Super Bowl Preview—Clash of Offenses
Here’s what to expect from the big game tomorrow (hint: it won’t be low-scoring)
When all the noise fades from two fanbases taking shots at each other, the true beauty of the Super Bowl emerges. The Falcons and Patriots are objectively two of the best teams in the NFL this season, and both squads have proved themselves time and time again this postseason. It’s time to just finally play some football.
Ultimately, this game will be a shootout. Neither defense should be able to do much against the opposing offense — more on that in a moment—and the most likely outcome is thus a scoring contest that could easily come down to the final possession. With two of the top three quarterbacks this season (I’d have the order going Ryan-Rodgers-Brady), this is a game worthy of a championship classic.
Many have billed this game as “elite Pats defense versus elite Atlanta offense.” This is wrong. The Falcons offense is easily much better than the Patriots defense, even if they look comparable at first glance. According to Football Outsiders, the New England defense is only average (16th in the league overall).
I’m not the only one to notice this, either. As an ESPN writer noted…
New England led the NFL in fewest points allowed during the regular season, but that ranking doesn’t tell the full story.
Now, in all fairness, these advanced metrics tell a similarly depressing story about Atlanta’s defense as well. Ranking 27th out of 32, this Falcons team hardly inspires fear in other teams either. It’s easy to forget during Atlanta’s destruction of the Packers last week, but Green Bay ended the game with 21 points. Even with some early mistakes, Rodgers had a better game than it looked like.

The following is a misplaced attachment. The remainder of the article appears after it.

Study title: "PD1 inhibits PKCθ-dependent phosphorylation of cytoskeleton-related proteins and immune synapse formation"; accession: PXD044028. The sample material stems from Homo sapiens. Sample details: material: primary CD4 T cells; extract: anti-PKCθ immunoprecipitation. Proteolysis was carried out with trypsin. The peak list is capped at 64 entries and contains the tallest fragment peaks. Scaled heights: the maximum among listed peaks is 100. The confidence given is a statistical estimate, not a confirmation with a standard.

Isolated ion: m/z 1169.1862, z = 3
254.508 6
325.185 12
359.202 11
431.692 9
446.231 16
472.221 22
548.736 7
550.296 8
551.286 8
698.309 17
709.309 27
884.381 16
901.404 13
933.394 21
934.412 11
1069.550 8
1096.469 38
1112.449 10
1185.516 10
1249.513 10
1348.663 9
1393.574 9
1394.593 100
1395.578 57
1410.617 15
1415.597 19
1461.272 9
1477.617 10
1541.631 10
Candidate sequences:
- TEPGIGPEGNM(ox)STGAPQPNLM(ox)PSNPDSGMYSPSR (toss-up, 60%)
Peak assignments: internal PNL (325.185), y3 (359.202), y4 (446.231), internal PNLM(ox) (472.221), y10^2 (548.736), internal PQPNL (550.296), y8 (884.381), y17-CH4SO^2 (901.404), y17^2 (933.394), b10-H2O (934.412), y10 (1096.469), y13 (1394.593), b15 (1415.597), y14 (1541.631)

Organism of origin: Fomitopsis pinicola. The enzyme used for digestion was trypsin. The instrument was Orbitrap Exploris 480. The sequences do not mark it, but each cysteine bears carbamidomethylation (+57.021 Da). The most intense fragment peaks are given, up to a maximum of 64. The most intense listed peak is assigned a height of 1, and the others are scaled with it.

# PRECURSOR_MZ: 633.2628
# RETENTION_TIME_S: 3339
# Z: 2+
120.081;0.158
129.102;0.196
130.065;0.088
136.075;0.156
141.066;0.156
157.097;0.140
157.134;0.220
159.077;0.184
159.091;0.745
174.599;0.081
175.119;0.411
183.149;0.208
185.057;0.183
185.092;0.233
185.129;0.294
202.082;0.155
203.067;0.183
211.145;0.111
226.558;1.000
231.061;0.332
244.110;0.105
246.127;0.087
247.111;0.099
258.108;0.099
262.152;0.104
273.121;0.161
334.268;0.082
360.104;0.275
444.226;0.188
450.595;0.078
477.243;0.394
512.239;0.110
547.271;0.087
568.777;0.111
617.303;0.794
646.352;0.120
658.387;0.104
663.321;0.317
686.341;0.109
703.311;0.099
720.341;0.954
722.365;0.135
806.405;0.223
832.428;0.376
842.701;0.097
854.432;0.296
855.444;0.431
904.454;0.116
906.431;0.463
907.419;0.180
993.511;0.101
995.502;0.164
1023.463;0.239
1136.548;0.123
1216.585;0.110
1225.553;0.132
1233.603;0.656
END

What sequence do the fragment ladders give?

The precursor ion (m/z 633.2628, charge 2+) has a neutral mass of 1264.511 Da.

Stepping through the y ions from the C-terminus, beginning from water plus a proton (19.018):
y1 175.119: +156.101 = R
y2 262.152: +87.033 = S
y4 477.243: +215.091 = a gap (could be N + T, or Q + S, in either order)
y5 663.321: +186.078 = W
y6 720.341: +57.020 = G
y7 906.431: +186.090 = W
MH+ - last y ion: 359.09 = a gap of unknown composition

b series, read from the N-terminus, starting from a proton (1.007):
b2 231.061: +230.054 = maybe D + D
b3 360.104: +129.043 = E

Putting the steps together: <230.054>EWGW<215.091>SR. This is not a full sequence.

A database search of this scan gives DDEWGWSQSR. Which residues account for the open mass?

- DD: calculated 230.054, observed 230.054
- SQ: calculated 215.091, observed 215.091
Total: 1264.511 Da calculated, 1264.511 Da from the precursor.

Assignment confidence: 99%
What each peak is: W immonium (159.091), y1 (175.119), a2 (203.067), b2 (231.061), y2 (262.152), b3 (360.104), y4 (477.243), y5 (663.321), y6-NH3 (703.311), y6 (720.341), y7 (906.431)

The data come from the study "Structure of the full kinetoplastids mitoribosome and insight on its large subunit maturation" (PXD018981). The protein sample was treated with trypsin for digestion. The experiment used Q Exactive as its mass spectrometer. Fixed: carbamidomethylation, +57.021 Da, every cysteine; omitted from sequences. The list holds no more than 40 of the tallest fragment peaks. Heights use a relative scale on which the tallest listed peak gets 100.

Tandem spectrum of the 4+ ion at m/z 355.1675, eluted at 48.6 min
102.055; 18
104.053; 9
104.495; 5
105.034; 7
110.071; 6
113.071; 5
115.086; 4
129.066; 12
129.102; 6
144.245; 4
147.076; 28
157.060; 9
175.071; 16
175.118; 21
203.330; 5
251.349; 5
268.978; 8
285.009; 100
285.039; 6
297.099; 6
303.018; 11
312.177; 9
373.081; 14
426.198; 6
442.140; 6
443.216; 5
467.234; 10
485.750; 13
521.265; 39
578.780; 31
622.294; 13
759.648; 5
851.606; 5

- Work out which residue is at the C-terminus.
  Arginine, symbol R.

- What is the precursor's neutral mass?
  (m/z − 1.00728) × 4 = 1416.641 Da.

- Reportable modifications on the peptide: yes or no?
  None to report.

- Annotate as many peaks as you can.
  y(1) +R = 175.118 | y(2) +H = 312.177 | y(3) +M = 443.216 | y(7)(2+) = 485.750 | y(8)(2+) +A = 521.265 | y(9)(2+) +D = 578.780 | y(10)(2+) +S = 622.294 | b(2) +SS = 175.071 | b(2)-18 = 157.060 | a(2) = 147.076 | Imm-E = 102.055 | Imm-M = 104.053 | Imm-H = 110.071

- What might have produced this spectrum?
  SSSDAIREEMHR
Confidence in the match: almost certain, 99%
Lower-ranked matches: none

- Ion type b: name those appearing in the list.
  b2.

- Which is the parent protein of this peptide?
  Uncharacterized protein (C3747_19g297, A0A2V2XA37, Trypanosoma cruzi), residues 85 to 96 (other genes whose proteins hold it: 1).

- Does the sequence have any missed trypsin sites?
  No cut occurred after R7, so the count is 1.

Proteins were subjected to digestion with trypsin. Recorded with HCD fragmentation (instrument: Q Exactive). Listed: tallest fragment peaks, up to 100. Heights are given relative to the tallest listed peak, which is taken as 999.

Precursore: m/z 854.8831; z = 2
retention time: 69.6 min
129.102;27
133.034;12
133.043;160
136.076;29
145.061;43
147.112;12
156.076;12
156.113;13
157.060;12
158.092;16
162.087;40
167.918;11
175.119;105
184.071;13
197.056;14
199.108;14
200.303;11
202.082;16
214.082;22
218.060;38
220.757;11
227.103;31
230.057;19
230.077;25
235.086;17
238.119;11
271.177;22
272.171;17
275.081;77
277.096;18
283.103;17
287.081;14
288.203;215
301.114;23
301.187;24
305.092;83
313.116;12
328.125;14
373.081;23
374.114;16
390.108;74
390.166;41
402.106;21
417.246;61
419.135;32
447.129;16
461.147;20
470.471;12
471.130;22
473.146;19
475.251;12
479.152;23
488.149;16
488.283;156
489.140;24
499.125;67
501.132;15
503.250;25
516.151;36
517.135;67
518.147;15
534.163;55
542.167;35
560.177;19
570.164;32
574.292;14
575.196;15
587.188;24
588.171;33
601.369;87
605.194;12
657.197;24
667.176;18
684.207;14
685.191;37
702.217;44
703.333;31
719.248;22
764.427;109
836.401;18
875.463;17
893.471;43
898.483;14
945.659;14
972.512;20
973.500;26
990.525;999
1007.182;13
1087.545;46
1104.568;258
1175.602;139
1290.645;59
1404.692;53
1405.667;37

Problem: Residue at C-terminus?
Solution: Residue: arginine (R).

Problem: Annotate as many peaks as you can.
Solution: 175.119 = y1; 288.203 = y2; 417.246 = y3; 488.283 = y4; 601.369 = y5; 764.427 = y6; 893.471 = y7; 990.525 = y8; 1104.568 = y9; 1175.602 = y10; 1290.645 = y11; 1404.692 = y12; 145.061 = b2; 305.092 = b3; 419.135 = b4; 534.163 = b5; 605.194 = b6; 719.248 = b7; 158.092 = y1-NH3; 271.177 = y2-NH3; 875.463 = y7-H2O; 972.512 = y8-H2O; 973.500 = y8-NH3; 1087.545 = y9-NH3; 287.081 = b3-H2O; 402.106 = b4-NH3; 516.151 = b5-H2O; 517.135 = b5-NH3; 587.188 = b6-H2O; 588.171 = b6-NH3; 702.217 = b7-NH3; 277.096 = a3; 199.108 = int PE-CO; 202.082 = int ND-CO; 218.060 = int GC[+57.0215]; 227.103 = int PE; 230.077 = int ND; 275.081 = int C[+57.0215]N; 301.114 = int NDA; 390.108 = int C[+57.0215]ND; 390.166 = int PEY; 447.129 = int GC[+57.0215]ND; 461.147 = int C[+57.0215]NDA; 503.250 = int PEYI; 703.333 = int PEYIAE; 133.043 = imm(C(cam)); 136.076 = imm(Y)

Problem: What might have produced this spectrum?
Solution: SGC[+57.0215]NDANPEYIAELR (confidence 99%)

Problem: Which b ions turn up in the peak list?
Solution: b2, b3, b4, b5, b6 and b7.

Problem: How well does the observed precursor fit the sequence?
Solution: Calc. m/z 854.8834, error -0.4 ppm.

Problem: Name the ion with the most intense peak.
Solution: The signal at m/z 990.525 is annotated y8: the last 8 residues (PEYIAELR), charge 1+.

Flip the script to offense, and you have the Falcons and Patriots at first and second in the league, respectively. This statistic makes more sense, since both teams have had no trouble scoring on their opponents all year. Add two average-or-worse defenses to two elite offenses, and you end up with a pretty decent chance of seeing the offensive shootout that we were promised two weeks ago in the NFC Championship.
There’s also the experience angle to consider, which the Patriots win by virtue of their multiple Super Bowls. And, of course, no preview of an Atlanta sporting event would be complete without talking about recent playoff collapses. I haven’t checked, but I’d bet good money that several talking heads around the country are talking about how the Falcons can’t possibly be ready for a stage of this magnitude. They’re young, after all, and they aren’t used to winning at the highest level.
But, as I’ve said many times, it’s unfair to saddle one team with a previous generation’s failures, and I don’t think the Falcons will choke or struggle on this stage. Matt Ryan is a seasoned veteran by now, and other key players (like Julio Jones) are old enough to have the requisite experience for a game this big. The argument that Brady and Belichick have more experience is real, but the idea that the Falcons aren’t ready for this game is simply foolish.
If both teams have elite offenses, and the Patriots have a better defense, one strain of thought would say that New England is set up for an easy victory. However, the truth of this matchup is far more complicated than that. Both teams have become more and more dominant over the past few weeks (as one would expect during playoff runs), and much of this game will be determined by which offense is able to play just a little better than its counterpart.
Super Bowl Sunday is, for almost all purposes, a national holiday. Flanked by halftime performances, celebrity appearances, and the highest ratings of any sporting event in the nation, the actual game itself is often overshadowed. But it’s here, and it’s time for one of the best days of the year.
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